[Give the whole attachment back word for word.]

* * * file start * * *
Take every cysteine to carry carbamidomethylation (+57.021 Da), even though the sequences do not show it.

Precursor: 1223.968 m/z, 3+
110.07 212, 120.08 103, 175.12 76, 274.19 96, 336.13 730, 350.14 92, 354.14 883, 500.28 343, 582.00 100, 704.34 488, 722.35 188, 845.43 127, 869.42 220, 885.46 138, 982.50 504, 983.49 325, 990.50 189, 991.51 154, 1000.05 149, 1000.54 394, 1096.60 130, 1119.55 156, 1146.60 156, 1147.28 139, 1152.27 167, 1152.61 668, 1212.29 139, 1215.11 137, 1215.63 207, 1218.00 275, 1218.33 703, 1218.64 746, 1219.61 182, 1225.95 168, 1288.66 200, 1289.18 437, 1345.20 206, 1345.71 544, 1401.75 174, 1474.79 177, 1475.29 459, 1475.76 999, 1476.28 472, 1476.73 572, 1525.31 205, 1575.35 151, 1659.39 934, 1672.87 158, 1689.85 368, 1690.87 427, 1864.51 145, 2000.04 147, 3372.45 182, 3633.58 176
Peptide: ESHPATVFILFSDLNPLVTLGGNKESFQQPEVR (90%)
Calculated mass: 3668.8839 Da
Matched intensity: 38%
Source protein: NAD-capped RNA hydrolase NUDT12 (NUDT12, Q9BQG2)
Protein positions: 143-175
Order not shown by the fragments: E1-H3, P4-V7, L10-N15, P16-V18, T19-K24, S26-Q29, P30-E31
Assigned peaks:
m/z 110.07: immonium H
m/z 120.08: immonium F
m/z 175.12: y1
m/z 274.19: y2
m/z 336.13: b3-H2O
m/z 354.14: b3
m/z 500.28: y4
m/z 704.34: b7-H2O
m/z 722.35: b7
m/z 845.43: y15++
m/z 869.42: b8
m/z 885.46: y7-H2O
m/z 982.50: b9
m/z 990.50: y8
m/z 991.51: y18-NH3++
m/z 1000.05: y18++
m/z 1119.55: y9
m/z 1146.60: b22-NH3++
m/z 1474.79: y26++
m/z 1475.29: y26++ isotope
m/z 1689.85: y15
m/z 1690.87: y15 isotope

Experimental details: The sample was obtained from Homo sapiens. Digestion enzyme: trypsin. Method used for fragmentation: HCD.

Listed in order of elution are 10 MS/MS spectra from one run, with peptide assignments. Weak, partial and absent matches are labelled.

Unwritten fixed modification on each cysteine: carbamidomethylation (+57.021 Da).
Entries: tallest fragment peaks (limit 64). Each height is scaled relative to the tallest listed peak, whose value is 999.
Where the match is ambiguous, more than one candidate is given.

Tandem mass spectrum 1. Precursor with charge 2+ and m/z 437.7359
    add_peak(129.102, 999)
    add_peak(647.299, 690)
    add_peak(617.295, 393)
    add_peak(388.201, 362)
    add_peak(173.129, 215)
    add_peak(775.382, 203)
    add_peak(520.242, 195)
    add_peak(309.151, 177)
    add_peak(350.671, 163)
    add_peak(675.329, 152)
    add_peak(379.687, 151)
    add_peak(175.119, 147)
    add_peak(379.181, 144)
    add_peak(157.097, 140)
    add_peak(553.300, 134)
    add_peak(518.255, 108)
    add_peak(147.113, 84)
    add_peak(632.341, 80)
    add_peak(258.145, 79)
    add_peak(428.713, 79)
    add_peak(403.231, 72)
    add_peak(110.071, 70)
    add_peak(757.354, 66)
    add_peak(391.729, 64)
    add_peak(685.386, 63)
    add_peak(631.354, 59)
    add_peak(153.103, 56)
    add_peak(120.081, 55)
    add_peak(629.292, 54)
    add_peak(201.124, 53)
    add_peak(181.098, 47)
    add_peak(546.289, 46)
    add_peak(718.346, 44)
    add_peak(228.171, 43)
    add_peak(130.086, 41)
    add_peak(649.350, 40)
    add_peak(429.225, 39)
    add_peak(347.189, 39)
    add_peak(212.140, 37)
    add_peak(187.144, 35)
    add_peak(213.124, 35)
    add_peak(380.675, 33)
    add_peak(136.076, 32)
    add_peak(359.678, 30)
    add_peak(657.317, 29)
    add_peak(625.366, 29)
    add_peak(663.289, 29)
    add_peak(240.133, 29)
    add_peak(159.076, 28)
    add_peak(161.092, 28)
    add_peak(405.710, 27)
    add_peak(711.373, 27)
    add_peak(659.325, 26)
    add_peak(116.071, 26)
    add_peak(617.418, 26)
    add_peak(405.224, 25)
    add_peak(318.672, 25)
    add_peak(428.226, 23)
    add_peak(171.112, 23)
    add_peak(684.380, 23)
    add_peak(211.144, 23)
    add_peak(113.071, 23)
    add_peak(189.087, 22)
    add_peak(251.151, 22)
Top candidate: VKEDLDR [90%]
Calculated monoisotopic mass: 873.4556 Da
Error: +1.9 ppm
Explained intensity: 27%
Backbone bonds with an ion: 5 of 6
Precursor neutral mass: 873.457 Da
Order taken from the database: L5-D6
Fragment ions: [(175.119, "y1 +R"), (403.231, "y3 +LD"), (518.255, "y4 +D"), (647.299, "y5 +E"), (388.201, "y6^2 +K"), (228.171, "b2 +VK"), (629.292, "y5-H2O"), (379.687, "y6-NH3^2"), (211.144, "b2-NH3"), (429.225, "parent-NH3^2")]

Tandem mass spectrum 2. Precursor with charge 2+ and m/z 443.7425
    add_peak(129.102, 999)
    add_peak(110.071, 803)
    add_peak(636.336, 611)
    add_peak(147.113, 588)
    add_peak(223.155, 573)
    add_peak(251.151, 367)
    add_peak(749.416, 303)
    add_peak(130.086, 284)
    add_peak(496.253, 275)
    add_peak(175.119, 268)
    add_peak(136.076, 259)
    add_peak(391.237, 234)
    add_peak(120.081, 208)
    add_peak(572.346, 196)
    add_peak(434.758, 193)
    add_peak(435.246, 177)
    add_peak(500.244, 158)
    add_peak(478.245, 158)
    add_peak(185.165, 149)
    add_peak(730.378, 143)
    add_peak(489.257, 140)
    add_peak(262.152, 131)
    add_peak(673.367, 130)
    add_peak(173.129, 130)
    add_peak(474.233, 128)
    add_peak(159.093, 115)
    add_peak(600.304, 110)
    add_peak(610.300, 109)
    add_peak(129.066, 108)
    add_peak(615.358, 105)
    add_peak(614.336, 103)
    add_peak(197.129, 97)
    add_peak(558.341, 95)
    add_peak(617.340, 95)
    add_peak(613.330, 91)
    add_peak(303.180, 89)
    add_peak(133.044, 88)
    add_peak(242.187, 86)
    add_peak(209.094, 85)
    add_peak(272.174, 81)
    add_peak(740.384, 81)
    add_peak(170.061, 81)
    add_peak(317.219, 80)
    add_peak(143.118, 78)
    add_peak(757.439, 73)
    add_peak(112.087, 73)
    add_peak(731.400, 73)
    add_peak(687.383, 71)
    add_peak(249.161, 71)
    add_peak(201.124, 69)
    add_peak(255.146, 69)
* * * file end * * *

Take every cysteine to carry carbamidomethylation (+57.021 Da), even though the sequences do not show it.

Precursor: 1223.968 m/z, 3+
110.07 212, 120.08 103, 175.12 76, 274.19 96, 336.13 730, 350.14 92, 354.14 883, 500.28 343, 582.00 100, 704.34 488, 722.35 188, 845.43 127, 869.42 220, 885.46 138, 982.50 504, 983.49 325, 990.50 189, 991.51 154, 1000.05 149, 1000.54 394, 1096.60 130, 1119.55 156, 1146.60 156, 1147.28 139, 1152.27 167, 1152.61 668, 1212.29 139, 1215.11 137, 1215.63 207, 1218.00 275, 1218.33 703, 1218.64 746, 1219.61 182, 1225.95 168, 1288.66 200, 1289.18 437, 1345.20 206, 1345.71 544, 1401.75 174, 1474.79 177, 1475.29 459, 1475.76 999, 1476.28 472, 1476.73 572, 1525.31 205, 1575.35 151, 1659.39 934, 1672.87 158, 1689.85 368, 1690.87 427, 1864.51 145, 2000.04 147, 3372.45 182, 3633.58 176
Peptide: ESHPATVFILFSDLNPLVTLGGNKESFQQPEVR (90%)
Calculated mass: 3668.8839 Da
Matched intensity: 38%
Source protein: NAD-capped RNA hydrolase NUDT12 (NUDT12, Q9BQG2)
Protein positions: 143-175
Order not shown by the fragments: E1-H3, P4-V7, L10-N15, P16-V18, T19-K24, S26-Q29, P30-E31
Assigned peaks:
m/z 110.07: immonium H
m/z 120.08: immonium F
m/z 175.12: y1
m/z 274.19: y2
m/z 336.13: b3-H2O
m/z 354.14: b3
m/z 500.28: y4
m/z 704.34: b7-H2O
m/z 722.35: b7
m/z 845.43: y15++
m/z 869.42: b8
m/z 885.46: y7-H2O
m/z 982.50: b9
m/z 990.50: y8
m/z 991.51: y18-NH3++
m/z 1000.05: y18++
m/z 1119.55: y9
m/z 1146.60: b22-NH3++
m/z 1474.79: y26++
m/z 1475.29: y26++ isotope
m/z 1689.85: y15
m/z 1690.87: y15 isotope

Experimental details: The sample was obtained from Homo sapiens. Digestion enzyme: trypsin. Method used for fragmentation: HCD.

Listed in order of elution are 10 MS/MS spectra from one run, with peptide assignments. Weak, partial and absent matches are labelled.

Unwritten fixed modification on each cysteine: carbamidomethylation (+57.021 Da).
Entries: tallest fragment peaks (limit 64). Each height is scaled relative to the tallest listed peak, whose value is 999.
Where the match is ambiguous, more than one candidate is given.

Tandem mass spectrum 1. Precursor with charge 2+ and m/z 437.7359
    add_peak(129.102, 999)
    add_peak(647.299, 690)
    add_peak(617.295, 393)
    add_peak(388.201, 362)
    add_peak(173.129, 215)
    add_peak(775.382, 203)
    add_peak(520.242, 195)
    add_peak(309.151, 177)
    add_peak(350.671, 163)
    add_peak(675.329, 152)
    add_peak(379.687, 151)
    add_peak(175.119, 147)
    add_peak(379.181, 144)
    add_peak(157.097, 140)
    add_peak(553.300, 134)
    add_peak(518.255, 108)
    add_peak(147.113, 84)
    add_peak(632.341, 80)
    add_peak(258.145, 79)
    add_peak(428.713, 79)
    add_peak(403.231, 72)
    add_peak(110.071, 70)
    add_peak(757.354, 66)
    add_peak(391.729, 64)
    add_peak(685.386, 63)
    add_peak(631.354, 59)
    add_peak(153.103, 56)
    add_peak(120.081, 55)
    add_peak(629.292, 54)
    add_peak(201.124, 53)
    add_peak(181.098, 47)
    add_peak(546.289, 46)
    add_peak(718.346, 44)
    add_peak(228.171, 43)
    add_peak(130.086, 41)
    add_peak(649.350, 40)
    add_peak(429.225, 39)
    add_peak(347.189, 39)
    add_peak(212.140, 37)
    add_peak(187.144, 35)
    add_peak(213.124, 35)
    add_peak(380.675, 33)
    add_peak(136.076, 32)
    add_peak(359.678, 30)
    add_peak(657.317, 29)
    add_peak(625.366, 29)
    add_peak(663.289, 29)
    add_peak(240.133, 29)
    add_peak(159.076, 28)
    add_peak(161.092, 28)
    add_peak(405.710, 27)
    add_peak(711.373, 27)
    add_peak(659.325, 26)
    add_peak(116.071, 26)
    add_peak(617.418, 26)
    add_peak(405.224, 25)
    add_peak(318.672, 25)
    add_peak(428.226, 23)
    add_peak(171.112, 23)
    add_peak(684.380, 23)
    add_peak(211.144, 23)
    add_peak(113.071, 23)
    add_peak(189.087, 22)
    add_peak(251.151, 22)
Top candidate: VKEDLDR [90%]
Calculated monoisotopic mass: 873.4556 Da
Error: +1.9 ppm
Explained intensity: 27%
Backbone bonds with an ion: 5 of 6
Precursor neutral mass: 873.457 Da
Order taken from the database: L5-D6
Fragment ions: [(175.119, "y1 +R"), (403.231, "y3 +LD"), (518.255, "y4 +D"), (647.299, "y5 +E"), (388.201, "y6^2 +K"), (228.171, "b2 +VK"), (629.292, "y5-H2O"), (379.687, "y6-NH3^2"), (211.144, "b2-NH3"), (429.225, "parent-NH3^2")]

Tandem mass spectrum 2. Precursor with charge 2+ and m/z 443.7425
    add_peak(129.102, 999)
    add_peak(110.071, 803)
    add_peak(636.336, 611)
    add_peak(147.113, 588)
    add_peak(223.155, 573)
    add_peak(251.151, 367)
    add_peak(749.416, 303)
    add_peak(130.086, 284)
    add_peak(496.253, 275)
    add_peak(175.119, 268)
    add_peak(136.076, 259)
    add_peak(391.237, 234)
    add_peak(120.081, 208)
    add_peak(572.346, 196)
    add_peak(434.758, 193)
    add_peak(435.246, 177)
    add_peak(500.244, 158)
    add_peak(478.245, 158)
    add_peak(185.165, 149)
    add_peak(730.378, 143)
    add_peak(489.257, 140)
    add_peak(262.152, 131)
    add_peak(673.367, 130)
    add_peak(173.129, 130)
    add_peak(474.233, 128)
    add_peak(159.093, 115)
    add_peak(600.304, 110)
    add_peak(610.300, 109)
    add_peak(129.066, 108)
    add_peak(615.358, 105)
    add_peak(614.336, 103)
    add_peak(197.129, 97)
    add_peak(558.341, 95)
    add_peak(617.340, 95)
    add_peak(613.330, 91)
    add_peak(303.180, 89)
    add_peak(133.044, 88)
    add_peak(242.187, 86)
    add_peak(209.094, 85)
    add_peak(272.174, 81)
    add_peak(740.384, 81)
    add_peak(170.061, 81)
    add_peak(317.219, 80)
    add_peak(143.118, 78)
    add_peak(757.439, 73)
    add_peak(112.087, 73)
    add_peak(731.400, 73)
    add_peak(687.383, 71)
    add_peak(249.161, 71)
    add_peak(201.124, 69)
    add_peak(255.146, 69)